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Old 24-09-2016, 23:56   #1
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Help with a nautical term requested.

I was sailing in an offshore race at the weekend and during one of the spinnaker drops when much drama was unfolding in the cockpit with a number of the crew seriously struggling to control the kite, the helmsman suddenly screamed "fire it! fire it!" at the person responsible for lowering the spinnaker.

How would you interpret this command?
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Old 25-09-2016, 00:51   #2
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Re: Help with a nautical term requested.

Probably to just dump the halyard with no dreams of a nice controlled drop.

But different ships, different long splices, and different colloquialisms.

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Old 25-09-2016, 03:08   #3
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Re: Help with a nautical term requested.

Ha, that old tale of shooting a few flares through the middle of a kite comes to mind... Id probably go with jims interpretation as well.

Old trick we used to do was drop the halyard in the water behind us. No chance of a tangle, and just the right amount of friction when we blew the clutch.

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Old 25-09-2016, 03:51   #4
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Help with a nautical term requested.

Sound like a gentlemanly way of saying, "get the (expletive) thing down".




Sent from my iPhone- please forgive autocorrect errors.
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Old 25-09-2016, 07:48   #5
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Re: Help with a nautical term requested.

Probably means the same as when somebody yells "blow it" meaning to totally release the sheet/halyard etc.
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Old 25-09-2016, 08:16   #6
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Re: Help with a nautical term requested.

The skipper employed the chute...therefore fired it.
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Old 25-09-2016, 08:36   #7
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Re: Help with a nautical term requested.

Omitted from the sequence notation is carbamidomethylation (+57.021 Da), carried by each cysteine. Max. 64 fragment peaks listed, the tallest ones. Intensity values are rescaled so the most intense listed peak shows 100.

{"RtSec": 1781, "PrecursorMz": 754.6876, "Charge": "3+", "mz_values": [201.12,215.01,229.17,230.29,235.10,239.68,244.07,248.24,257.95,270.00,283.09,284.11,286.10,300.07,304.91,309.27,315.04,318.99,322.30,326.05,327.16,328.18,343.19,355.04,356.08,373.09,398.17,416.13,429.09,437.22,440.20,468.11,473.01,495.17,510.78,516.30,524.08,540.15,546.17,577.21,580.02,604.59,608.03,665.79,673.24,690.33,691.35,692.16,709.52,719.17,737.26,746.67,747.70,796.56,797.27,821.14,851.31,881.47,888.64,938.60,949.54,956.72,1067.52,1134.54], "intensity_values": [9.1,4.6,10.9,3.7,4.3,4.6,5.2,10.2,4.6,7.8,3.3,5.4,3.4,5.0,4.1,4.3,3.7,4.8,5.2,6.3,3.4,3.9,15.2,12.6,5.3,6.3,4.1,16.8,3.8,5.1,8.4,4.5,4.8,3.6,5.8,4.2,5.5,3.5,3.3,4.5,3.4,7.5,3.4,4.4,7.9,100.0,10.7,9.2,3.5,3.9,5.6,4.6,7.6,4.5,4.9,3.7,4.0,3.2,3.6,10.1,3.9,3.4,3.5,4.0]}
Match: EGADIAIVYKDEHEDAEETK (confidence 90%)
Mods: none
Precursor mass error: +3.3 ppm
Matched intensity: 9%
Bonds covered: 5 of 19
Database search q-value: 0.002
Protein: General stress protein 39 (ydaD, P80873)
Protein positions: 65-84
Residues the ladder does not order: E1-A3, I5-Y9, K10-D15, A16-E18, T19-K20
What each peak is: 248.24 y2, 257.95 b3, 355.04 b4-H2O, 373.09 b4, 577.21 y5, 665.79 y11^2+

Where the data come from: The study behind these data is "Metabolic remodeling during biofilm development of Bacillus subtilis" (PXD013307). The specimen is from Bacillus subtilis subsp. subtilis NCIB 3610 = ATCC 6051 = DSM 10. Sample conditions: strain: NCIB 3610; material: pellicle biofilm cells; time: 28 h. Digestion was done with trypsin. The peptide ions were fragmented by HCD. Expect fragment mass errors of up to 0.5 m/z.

Quote:
Originally Posted by Greg Shakeshaft View Post
How would you interpret this command?
You need to ask this over on Sailing Anarchy. You'd have had a dozen definite responses from hardcore racers by now.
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Old 25-09-2016, 08:42   #8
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Re: Help with a nautical term requested.

How about asking the helmsman?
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Old 25-09-2016, 08:49   #9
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Re: Help with a nautical term requested.

Aussie term for "blow the halyard".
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Old 25-09-2016, 12:59   #10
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Re: Help with a nautical term requested.

As already said, blow the halyard so it streams low and can be pulled aboard
Heard it from Yankees as well as Aussies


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Old 25-09-2016, 13:29   #11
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Re: Help with a nautical term requested.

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How about asking the helmsman?
Too sensible.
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Old 25-09-2016, 14:36   #12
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Re: Help with a nautical term requested.

It means release the sheet from the spinnaker pole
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Old 25-09-2016, 16:33   #13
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Re: Help with a nautical term requested.

I believe your skipper needs to take a weekend or so before the next race and engage in a little coaching and crew practice.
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Old 25-09-2016, 17:27   #14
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Re: Help with a nautical term requested.

The thing that the crew should be trying to "fire" is the snap shackle holding the spinnaker tack. Nonetheless the skipper might have meant the halyard. Hopefully not because that can make the job even harder.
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Old 25-09-2016, 17:42   #15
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Re: Help with a nautical term requested.

Quote:
Originally Posted by savoir View Post
The thing that the crew should be trying to "fire" is the snap shackle holding the spinnaker tack. Nonetheless the skipper might have meant the halyard. Hopefully not because that can make the job even harder.
Agreed, but the "command" was directed (as I understood the OP) at the chap on the halyard. PErhaps misunderstood...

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